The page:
The Ministry of Health is monitoring the increase in COVID-19 cases.
PITTSFIELD, Mass. In the past 14 days, Pittsfield has seen 17 new cases of COVID-19 and Berkshire County has seen 36 cases.
The Department of Health says Pittsfield continues to go in this direction, it could become the yellow zone on the COVID-19 Community Level Data Map.
At the meeting of the Public Health and Safety Committee on Thursday night, Public Health Director Gina Armstrong and Chairman of the Medical Council, Dr. Alan Kulberg presented the emergency response plan to COVID-19.
“The Pittsfield Department of Health continues to work hard to keep the rest of Pittsfield and the Greater Berkshire County healthy,” says Kulberg.
The Department of Health is part of Mayor Linda Tyer’s Coronavirus Task Force, which includes representatives from various city agencies such as the police, fire, finance, and public services. This is a group of 10 people, including representatives from the Berkshire Medical Center.
The task force participates in weekly conference calls with the state’s Department of Public Health and local health agents. It also speaks with representatives of other medical councils in Berkshire County in an effort to maintain one as a county.
After the initial spring surge, Pittsfield has seen a decrease in new coronavirus cases due to increased testing and thorough contracting. The increase in the past week and a half is estimated to be due to people traveling to higher epidemic areas, direct education, and indoor gatherings because of colder weather.
Kulberg explained that public health nurse director Kayla Donnelly-Winters worked tirelessly with two other contract follow-up nurses to control transmission in the community with Kulberg as their medical advisor. A fourth nurse will be added to this team because of need.
“They showed a real devotion to the contact person involved in the outbreak,” he said. “And to set up the necessary quarantine and quarantine commands.”
Testing COVID-19 continues at Berkshire Medical Center but will soon be moved indoors to St Luke’s Square. Testing will also be available in hospitals and in some private facilities. BMC has a testing apparatus that will significantly increase testing capacity in the community.
Armstrong explains that Pittsfield has fluctuated between gray and green (less than 4 cases per 100,000) on the Community Level Data Map. The 17 new cases that Pittsfield has seen in the past two weeks is a lesser increase than Armstrong and the team had expected.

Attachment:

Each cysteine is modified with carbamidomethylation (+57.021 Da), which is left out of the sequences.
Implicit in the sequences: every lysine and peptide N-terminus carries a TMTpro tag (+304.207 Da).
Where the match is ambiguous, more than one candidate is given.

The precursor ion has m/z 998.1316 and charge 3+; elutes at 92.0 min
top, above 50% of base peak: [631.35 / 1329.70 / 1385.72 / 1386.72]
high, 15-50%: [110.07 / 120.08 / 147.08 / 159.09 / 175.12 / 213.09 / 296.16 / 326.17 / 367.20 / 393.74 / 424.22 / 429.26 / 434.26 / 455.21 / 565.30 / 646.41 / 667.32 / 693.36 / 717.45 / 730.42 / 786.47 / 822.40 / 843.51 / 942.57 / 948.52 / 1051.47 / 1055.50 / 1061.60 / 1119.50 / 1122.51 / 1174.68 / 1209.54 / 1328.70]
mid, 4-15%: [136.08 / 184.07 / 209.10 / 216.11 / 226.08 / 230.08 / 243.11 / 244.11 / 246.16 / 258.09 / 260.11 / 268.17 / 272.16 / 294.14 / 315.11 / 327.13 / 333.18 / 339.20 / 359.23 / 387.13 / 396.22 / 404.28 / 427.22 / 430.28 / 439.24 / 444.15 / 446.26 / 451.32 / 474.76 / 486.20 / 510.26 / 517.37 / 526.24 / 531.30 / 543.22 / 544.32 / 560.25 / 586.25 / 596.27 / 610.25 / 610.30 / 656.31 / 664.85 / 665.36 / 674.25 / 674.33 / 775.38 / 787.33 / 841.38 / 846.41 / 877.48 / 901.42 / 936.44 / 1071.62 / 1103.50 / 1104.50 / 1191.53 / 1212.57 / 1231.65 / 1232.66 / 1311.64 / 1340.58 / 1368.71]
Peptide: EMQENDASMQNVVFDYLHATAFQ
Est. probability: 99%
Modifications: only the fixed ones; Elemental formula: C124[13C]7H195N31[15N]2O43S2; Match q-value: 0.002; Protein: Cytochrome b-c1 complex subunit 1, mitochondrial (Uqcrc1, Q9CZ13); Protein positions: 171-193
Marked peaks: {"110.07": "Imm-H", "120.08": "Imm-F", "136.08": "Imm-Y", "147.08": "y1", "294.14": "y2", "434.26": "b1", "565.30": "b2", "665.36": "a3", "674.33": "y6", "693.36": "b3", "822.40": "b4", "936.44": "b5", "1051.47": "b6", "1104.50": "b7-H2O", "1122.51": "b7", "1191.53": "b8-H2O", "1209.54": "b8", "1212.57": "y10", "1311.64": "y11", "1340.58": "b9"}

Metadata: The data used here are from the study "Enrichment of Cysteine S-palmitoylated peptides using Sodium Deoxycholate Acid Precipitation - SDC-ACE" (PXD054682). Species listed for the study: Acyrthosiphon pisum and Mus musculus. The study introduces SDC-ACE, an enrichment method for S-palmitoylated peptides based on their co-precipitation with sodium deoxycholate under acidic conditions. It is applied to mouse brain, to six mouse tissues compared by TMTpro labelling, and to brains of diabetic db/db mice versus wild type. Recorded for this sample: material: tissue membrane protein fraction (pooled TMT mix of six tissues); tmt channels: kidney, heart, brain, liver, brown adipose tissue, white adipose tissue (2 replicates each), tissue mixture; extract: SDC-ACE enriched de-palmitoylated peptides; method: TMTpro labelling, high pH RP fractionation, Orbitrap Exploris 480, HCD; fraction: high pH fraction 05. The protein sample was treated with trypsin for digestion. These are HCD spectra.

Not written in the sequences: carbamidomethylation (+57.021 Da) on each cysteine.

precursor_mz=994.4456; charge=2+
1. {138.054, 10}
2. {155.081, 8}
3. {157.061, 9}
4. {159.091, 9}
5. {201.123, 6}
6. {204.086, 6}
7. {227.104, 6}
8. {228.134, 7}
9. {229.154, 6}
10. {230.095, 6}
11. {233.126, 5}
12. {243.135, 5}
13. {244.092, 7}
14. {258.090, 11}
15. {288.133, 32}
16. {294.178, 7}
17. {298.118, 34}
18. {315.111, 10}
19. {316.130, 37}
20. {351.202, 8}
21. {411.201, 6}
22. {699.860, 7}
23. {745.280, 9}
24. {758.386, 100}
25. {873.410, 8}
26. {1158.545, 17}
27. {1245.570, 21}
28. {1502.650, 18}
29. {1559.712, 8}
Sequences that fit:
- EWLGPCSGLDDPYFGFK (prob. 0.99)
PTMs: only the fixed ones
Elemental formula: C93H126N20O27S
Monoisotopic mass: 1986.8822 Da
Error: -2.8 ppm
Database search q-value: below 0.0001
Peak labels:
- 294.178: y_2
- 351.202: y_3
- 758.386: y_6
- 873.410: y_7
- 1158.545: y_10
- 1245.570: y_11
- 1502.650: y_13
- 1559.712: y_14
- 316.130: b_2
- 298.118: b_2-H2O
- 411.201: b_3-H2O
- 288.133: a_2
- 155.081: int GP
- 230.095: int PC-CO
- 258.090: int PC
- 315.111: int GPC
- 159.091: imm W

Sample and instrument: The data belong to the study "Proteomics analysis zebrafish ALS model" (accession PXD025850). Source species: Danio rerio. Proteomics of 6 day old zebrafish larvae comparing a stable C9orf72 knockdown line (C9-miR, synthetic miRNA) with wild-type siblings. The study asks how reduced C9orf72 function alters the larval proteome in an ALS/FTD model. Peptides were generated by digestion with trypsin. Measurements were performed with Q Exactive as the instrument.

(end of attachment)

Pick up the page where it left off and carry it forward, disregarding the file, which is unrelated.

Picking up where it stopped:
With this recent rise, Pittsfield almost stood firm with COVID-19 cases in early to mid-July.
Through public messaging and social media, Tyer is rolling out COVID-19 updates and asking citizens to strictly adhere to safety guidelines, especially when Halloween and Thanksgiving are on. come close.
“This is really an important time for us to try our best to stay out of society and not hold social gatherings where people are together for a long time,” Armstrong said. “Especially without a veil.”
Despite the rise in cases in Pittsfield, Kulberg says the majority of community members have complied by wearing masks, staying away from society, cleaning and staying home if they were sick.
“Overall, the compliance with health and safety measures in the Pittsfield community is excellent,” he said. “It is because of the community’s dedication to safety measures that we have remained in good standing throughout this pandemic.”
Public Utilities Commissioner Ricardo Morales coordinated a program to measure virus regeneration through a wastewater treatment program with Biobot Analytics, a company that maps population health by water analysis. waste. Samples were taken from Pittsfield’s wastewater and sent to Biobot, where they can detect coronavirus genetic material and if it is in the community.
It will only take about five or six residents to be positive for COVID-19 for Biobot test results back to positive. The last sample was taken on October 20 and no genetic increase in COVID-19 was detected. Kulberg said he predicts and hopes that the test proves to be sensitive enough to detect the genetic material COVID-19 in the next sampling two weeks from now after the spike.
Kulberg, Donnelly-Winters and Armstrong developed a process for helping nurses when a child gets sick at school. Many symptoms including headaches, colds, coughs and digestive symptoms could be valid signs for testing and the school nurses are preparing for that, Kulberg said.
Kulberg also made a frequently asked questionnaire to distribute to all Pediatricians in Pittsfield to inform parents about COVID-19 and what schools are prepared to do in the case of a child. sick.
Pittsfield’s Department of Health supports Tyer’s efforts to limit cheating or home treatment and is urging residents to turn off lights if they don’t want to participate.
“One of our concerns is that by curbing scams or handling house-to-house, that would encourage people to move in with parties, which is the worst-case scenario we don’t want seeing that happen and discouraging everyone Kulberg said. “You just never know who might be infected, and someone who looks healthy can carry the virus with minimal or no symptoms. “
Kulberg concluded by urging people to get a flu shot, especially those who have not been regularly vaccinated against the flu over the years.
“During this pandemic, it is especially important to limit the burden of disease in the community. “And because the more diseases, the more testing is needed and we want to save testing as much as possible, not to mention we don’t want to deal with pandemic flu and coronavirus.”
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